September 30, 2014

How to track down the source of Aborted_connects

Yesterday I helped someone who was seeing a lot of “server has gone away” error messages on his website. While investigating this problem, I noticed several things amiss, which appeared to be related but really weren’t. The biggest measurable sign was

These two status variables are actually unrelated (see the manual page that explains them). The first was related to the errors the client was seeing: the server was closing inactive connections after a while, and I fixed it by increasing the wait_timeout configuration variable.

The second error does not indicate that an active connection is closed at all. Rather, it shows that a connection cannot be made for some reason. Perhaps it’s networking, or perhaps there’s an issue with permissions or something else. The first thing I did was look for packet loss between the database server and the web server; the network appeared to be working fine.

With that ruled out (at least, to my satisfaction) I turned to tcpdump to see what was happening with these connections. I ran the following command in one window of my screen session, so I could see when a connection was aborted:

And then I started tcpdump in another window:

After I saw an aborted connection, I cancelled tcpdump and looked at the resulting file. Inspecting the session with tcpdump -r showed that there was a complete TCP session; nothing bad was happening at that layer. So I used the strings utility to look at the text sent in the packets:

I’ve anonymized the offending IP address. However, I checked the server’s grant tables and indeed. that IP address (which is a machine in the local network) is not allowed to connect.

I don’t actually use tcpdump much, but this was a fun little exercise that I thought I’d share with you.

About Baron Schwartz

Baron is the lead author of High Performance MySQL.
He is a former Percona employee.

Comments

  1. Nathan Labenz says:

    Baron – I am slow to thank you for responding, but thanks! I can’t get enough of this blog and it’s great that you guys will still respond to questions on old posts. I am approaching Percona fanboy-dom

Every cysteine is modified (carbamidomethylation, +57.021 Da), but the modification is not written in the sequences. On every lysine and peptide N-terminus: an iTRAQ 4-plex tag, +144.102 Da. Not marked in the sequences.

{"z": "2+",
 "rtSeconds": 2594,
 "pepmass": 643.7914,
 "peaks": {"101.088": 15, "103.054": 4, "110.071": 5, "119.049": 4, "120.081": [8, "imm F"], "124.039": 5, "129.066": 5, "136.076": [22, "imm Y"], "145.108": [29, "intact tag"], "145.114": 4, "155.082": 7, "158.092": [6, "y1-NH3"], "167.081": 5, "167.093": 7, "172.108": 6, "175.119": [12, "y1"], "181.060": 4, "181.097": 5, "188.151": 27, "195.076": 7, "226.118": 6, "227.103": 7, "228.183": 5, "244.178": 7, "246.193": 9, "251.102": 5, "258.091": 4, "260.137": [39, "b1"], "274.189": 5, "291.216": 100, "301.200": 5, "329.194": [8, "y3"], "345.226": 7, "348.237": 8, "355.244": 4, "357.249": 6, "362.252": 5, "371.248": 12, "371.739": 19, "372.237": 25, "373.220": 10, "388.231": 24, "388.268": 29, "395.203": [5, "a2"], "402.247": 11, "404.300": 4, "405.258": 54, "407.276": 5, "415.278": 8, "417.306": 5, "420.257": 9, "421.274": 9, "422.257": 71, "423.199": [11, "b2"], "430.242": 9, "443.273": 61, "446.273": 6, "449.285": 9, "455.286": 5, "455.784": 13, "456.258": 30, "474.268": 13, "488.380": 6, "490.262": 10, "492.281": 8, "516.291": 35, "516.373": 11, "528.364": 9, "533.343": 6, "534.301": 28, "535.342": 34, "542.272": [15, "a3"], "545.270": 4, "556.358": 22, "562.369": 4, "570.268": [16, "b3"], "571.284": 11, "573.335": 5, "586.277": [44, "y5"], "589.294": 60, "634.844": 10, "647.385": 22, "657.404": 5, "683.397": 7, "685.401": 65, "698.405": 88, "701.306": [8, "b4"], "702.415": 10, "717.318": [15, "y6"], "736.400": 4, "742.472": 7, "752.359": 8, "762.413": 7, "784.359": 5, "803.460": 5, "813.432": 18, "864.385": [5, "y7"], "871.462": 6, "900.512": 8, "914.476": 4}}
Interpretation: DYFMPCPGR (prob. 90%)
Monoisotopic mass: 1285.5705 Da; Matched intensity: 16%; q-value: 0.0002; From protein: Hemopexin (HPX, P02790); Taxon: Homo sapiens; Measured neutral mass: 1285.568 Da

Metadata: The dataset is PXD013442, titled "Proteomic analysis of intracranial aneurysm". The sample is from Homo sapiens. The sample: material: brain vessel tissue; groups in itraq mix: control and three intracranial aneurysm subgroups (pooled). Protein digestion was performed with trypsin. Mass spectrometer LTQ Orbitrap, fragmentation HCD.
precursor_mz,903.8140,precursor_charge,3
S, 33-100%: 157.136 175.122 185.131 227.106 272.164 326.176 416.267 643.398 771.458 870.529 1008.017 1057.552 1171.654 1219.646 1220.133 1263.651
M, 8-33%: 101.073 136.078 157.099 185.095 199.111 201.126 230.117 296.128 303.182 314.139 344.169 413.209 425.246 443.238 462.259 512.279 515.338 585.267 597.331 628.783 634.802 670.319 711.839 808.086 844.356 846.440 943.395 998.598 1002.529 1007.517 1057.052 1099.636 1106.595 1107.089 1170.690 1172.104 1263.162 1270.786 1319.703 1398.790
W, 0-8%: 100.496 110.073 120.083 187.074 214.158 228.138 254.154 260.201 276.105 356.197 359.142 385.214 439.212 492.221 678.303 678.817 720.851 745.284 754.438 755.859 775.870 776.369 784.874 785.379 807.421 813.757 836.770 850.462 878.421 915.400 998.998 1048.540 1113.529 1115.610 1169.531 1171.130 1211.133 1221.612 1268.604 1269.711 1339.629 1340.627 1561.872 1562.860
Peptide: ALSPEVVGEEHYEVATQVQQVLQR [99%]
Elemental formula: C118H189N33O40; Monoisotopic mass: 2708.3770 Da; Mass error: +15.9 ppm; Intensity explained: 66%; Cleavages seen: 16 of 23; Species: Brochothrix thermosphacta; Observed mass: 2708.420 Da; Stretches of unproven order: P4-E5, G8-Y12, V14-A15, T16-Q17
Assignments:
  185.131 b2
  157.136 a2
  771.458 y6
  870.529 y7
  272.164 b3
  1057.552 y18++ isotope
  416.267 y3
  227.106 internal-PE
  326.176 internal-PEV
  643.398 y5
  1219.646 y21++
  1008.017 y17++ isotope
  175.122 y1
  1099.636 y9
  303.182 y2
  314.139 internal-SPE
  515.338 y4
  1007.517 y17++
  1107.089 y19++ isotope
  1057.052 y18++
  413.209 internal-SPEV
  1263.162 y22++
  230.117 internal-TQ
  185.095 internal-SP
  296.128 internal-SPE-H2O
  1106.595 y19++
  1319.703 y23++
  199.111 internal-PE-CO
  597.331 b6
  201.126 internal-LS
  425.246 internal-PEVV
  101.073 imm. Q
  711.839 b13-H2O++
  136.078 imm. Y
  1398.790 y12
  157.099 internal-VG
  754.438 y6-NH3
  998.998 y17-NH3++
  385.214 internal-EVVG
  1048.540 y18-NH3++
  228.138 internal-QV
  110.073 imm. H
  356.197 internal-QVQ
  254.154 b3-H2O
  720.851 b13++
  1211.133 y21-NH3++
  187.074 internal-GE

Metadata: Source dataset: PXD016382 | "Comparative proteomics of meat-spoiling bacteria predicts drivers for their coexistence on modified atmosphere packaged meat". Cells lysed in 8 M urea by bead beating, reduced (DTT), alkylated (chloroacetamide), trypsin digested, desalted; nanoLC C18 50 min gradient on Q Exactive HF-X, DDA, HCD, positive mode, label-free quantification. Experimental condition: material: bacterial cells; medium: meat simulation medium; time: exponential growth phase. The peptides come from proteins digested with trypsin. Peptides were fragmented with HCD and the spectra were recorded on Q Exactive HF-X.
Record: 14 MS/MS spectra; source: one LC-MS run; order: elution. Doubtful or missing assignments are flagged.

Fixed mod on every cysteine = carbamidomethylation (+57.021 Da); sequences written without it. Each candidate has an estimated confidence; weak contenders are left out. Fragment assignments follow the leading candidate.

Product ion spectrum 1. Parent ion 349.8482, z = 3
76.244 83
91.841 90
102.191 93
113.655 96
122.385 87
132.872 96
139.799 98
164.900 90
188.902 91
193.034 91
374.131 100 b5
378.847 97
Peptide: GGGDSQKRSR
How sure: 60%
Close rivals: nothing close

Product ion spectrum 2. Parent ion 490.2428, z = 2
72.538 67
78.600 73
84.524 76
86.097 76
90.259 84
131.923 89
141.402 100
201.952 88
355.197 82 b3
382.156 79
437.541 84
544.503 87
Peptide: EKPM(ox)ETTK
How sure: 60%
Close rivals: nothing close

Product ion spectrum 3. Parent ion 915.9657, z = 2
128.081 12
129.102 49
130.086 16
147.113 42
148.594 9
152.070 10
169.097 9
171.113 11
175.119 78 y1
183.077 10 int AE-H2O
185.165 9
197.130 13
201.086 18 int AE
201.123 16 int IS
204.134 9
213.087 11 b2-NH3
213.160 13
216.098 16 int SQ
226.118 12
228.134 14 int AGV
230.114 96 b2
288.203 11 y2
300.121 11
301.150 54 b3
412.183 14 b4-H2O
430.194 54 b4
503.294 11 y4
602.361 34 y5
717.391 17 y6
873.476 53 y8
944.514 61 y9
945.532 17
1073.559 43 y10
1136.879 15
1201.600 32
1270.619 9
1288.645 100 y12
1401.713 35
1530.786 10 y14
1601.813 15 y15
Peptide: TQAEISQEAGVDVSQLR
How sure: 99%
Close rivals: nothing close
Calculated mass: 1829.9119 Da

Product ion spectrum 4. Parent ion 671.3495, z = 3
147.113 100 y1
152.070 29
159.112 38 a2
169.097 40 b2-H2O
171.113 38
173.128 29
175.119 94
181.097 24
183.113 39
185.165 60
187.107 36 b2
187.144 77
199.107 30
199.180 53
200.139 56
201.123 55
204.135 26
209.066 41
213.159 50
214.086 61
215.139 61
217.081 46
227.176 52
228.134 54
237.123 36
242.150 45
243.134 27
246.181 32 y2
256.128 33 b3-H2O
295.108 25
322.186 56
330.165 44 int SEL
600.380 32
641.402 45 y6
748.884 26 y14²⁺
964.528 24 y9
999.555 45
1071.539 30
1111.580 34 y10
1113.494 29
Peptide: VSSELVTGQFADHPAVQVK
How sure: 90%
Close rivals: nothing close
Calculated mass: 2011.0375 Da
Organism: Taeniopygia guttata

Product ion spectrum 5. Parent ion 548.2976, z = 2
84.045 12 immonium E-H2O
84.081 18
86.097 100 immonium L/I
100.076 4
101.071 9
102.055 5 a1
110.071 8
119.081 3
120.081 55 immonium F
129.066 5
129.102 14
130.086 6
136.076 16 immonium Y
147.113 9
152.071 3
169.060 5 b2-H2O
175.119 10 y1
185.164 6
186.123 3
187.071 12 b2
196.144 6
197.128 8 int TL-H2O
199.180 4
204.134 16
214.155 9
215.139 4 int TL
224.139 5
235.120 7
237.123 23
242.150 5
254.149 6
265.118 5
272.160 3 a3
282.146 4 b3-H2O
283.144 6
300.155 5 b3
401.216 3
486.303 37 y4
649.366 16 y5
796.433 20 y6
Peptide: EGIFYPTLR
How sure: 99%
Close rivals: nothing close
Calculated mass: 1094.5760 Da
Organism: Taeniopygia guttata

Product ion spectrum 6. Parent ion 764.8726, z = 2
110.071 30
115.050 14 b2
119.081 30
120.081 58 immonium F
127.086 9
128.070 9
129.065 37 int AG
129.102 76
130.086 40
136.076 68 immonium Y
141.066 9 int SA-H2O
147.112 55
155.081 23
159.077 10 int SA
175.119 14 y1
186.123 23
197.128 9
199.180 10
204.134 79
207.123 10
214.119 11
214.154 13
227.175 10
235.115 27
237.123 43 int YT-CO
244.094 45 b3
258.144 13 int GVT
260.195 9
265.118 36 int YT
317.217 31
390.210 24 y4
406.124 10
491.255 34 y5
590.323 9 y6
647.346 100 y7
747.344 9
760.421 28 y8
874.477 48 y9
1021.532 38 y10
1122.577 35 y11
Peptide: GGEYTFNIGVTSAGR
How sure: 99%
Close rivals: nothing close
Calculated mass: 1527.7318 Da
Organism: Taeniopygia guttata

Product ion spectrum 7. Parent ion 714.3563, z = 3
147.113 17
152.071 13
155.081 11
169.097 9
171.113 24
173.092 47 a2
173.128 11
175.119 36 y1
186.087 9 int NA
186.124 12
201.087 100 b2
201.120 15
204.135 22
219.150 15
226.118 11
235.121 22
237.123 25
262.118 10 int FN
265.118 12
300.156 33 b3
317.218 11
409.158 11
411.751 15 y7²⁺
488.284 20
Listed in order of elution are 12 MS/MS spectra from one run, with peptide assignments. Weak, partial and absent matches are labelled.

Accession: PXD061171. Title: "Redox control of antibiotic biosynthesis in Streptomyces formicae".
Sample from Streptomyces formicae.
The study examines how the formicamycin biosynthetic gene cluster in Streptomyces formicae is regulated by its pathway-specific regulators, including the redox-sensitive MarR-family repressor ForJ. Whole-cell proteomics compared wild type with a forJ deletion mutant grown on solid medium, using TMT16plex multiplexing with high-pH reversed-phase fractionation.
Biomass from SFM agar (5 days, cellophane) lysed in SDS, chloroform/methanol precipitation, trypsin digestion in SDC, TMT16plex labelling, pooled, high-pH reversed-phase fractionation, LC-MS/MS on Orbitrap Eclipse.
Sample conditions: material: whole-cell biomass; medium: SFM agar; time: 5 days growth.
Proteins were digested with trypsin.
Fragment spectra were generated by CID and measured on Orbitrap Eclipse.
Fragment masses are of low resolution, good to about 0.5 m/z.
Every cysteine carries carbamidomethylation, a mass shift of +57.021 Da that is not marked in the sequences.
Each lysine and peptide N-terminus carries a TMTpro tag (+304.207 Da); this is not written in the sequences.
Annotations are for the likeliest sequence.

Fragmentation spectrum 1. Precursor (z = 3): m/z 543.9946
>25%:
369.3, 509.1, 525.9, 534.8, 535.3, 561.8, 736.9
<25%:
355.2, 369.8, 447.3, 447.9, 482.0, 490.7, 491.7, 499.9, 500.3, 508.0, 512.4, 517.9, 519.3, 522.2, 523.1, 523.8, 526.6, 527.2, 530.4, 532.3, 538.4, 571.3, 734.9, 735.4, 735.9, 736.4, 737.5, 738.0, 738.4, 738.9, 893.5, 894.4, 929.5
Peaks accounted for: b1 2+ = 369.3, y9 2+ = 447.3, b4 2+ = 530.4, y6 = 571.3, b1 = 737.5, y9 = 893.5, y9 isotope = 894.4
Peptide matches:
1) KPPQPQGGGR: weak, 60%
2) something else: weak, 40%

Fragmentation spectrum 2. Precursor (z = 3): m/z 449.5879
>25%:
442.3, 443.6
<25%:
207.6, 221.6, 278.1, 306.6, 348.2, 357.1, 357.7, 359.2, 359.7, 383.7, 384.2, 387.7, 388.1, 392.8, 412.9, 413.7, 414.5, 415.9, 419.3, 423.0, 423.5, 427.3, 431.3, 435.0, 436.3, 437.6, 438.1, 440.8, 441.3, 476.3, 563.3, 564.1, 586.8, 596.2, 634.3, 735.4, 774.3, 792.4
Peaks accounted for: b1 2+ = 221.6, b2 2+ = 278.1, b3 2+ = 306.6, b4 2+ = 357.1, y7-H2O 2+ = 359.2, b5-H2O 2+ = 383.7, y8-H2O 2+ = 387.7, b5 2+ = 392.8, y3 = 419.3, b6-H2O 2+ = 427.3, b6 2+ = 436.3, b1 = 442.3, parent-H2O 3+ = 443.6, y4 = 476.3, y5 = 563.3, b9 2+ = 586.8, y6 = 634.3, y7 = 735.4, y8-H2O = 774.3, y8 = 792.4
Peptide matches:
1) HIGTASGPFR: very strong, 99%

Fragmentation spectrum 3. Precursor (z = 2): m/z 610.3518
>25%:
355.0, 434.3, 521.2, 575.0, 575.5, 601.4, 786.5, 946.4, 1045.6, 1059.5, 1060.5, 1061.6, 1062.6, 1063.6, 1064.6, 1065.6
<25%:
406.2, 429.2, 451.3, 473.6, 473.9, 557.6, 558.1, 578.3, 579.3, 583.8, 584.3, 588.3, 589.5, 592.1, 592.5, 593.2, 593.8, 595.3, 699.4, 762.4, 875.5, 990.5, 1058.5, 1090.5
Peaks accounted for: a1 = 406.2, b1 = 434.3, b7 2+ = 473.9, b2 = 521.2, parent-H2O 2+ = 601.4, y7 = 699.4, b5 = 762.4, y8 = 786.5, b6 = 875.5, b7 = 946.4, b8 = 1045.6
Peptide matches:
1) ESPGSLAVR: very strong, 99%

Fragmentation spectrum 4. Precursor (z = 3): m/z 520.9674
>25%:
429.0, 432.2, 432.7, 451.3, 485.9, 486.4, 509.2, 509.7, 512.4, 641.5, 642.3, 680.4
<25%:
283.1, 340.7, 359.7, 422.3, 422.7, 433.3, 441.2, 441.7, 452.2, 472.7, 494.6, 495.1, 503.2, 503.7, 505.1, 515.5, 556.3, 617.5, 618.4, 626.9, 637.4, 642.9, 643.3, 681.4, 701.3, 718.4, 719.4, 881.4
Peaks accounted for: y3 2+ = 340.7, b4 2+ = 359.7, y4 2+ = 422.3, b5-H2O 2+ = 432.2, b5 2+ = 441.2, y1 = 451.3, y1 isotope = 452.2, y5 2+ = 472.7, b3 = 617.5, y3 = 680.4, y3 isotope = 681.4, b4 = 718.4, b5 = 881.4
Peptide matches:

2. Baron Schwartz says:

    Nathan, sorry I am slow to respond. There won’t be anything in tcpdump because the connection is actually closed, so the server has no client to send the error message to.

  3. Nathan Labenz says:

    Baron -

    I am using this strategy to try to identify the cause of Aborted_connects that I suspect are due to network timeouts. Any idea what the error output would look like? I am using grep to examine the tcpdump output but I can’t seem to find the error message related to Aborted_connects.

    Thanks for any suggestions!

  4. Nathan Labenz says:

    Baron -

    Any idea what the error output looks like for “Aborted_connects” caused by network timeouts?

    I am using this technique to try to track down the root cause of periodic “Aborted_connects” and so far none of the obvious keywords seem to appear in the tcpdump output.

    Any suggestions will be much appreciated. Thanks!

    PS – Sorry if this is posted twice. I didn’t get a confirmation or waiting for moderation or anything the first time I tried.

  5. KB Benton says:

    Like Antony above, I too agree that mysqld needs audit metrics. Our information protection group is asking us to log all connections to mysqld in utmp-like style so we can see when an account logged in and out and where the connection came from.

  6. KB Benton says:

    Good information, Baron – thanks. :-) Like you, I don’t use tcpdump very often to troubleshoot problems but your example is very helpful.